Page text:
Tuesday News: Wal-Mart intros movie downloads ... Bob Z bolts to Disney ... Diller dips into video
The good: all of the major studios are involved. Also, Wal-Mart customers who purchase a DVD in a store will be able to get the digital version of that movie for an additional $1.97.
The bad: "To avoid running afoul of studios, who want to protect their DVD business, Wal-Mart said the price of a digital movie would be comparable to that of the DVD at its stores," according to the NY Times piece. Wal-Mart and other big retailers don't have any incentive to undercut DVD prices, since even with no profit margin, a DVD sale brings a customer into their store to buy other merchandise; downloads, even with a small profit margin, don't have that effect.
So what will it take to make download prices more reasonable? (By reasonable, I'm thinking around $10, not the $14.88 Wal-Mart charges for recent releases.) Sales of physical DVDs will need to decline (which has been predicted to happen in 2007), making studios more eager to goose the online distribution channel. Indie distributors will need to undercut the studios' pricing on their new releases, proving that lower price points generate more purchases...some Internet download sites will need to continue to experiment with selling some movies below cost, to show that there's demand at lower prices -- and over time, I think everyone will acknowledge that it makes sense to sell a digital product for less than a physical product. Your thoughts?
- It's now official... director Bob Zemeckis is moving his motion-capture animation studio to Disney. (Rumors began circulating last August.) Any live-action pictures Zemeckis makes may be distributed by another studio, though. Here's the Hollywood Reporter coverage...and Variety's piece. Zemeckis' company has been known as ImageMovers -- a new name may be in the offing. Their first three mo-cap movies, "Polar Express," "Monster House," and the upcoming "Beowulf," were distributed by three different studios: Warner Bros., Sony, and Paramount.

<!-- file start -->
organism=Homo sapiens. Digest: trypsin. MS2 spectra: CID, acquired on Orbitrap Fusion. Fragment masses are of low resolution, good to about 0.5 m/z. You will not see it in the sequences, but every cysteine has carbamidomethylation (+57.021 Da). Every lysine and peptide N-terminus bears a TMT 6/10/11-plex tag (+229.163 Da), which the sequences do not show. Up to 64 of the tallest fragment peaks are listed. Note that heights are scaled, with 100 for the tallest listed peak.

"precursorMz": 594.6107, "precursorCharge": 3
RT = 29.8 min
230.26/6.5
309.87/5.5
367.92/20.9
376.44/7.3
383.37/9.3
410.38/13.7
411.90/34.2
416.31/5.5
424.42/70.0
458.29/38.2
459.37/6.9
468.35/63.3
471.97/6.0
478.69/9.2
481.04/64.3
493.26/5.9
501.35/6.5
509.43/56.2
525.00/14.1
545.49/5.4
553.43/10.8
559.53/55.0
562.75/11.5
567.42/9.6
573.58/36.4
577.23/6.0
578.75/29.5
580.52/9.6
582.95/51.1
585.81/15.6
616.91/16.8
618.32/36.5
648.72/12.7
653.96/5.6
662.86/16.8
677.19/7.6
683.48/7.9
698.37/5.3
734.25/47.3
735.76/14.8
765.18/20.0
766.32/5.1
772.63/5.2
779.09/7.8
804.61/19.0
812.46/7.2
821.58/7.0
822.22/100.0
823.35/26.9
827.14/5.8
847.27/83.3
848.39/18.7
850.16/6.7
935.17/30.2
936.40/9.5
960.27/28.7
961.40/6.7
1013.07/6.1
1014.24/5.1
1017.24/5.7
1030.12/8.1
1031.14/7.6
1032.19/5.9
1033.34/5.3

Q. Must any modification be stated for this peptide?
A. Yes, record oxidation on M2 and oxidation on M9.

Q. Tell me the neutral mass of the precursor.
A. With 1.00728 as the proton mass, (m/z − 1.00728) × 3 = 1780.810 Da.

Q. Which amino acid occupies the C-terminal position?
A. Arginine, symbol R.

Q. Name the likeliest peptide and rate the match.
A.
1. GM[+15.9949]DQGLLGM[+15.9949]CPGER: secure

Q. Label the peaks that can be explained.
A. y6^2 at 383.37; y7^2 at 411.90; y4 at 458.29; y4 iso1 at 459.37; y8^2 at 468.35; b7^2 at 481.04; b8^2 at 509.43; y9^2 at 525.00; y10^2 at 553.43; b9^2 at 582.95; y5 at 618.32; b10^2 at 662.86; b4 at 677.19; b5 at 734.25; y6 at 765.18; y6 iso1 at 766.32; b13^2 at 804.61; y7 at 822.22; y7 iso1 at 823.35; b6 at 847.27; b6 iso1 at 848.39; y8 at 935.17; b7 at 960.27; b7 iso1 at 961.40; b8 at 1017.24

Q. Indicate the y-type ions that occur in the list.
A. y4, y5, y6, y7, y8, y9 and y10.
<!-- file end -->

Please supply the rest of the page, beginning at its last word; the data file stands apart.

- The Wall Street Journal writes about Barry Diller's video strategy: creating inexpensive original content, rather than relying on user-generated content. Jessica Vascellaro writes:
CollegeHumor's expansion into video programming is a harbinger for what Barry Diller's IAC has in store for the rest of its Internet media conglomerate, a portfolio of some 65 brands. While user-generated content, from pet-tricks to video rants, has captured much of the buzz around video online to date, Mr. Diller is betting on a different formula: featuring professionally produced, ad-supported video clips geared toward highly targeted audiences. In addition to kicking off CollegeHumor's original content, Mr. Diller is launching 23/6, a multimedia comedy news site whose name is a spoof on the phrase "24/7." He's also adding original online-only content to HSN.com, the home shopping network Web site.
"With bandwidth penetration being higher, you can use the Internet for more than information retrieval," Mr. Diller says. "Now is absolutely the perfect time to invest in online video. It is just before the deluge."
A typical clip on CollegeHumor.com costs between $500 and $2000 to produce, and takes about a week.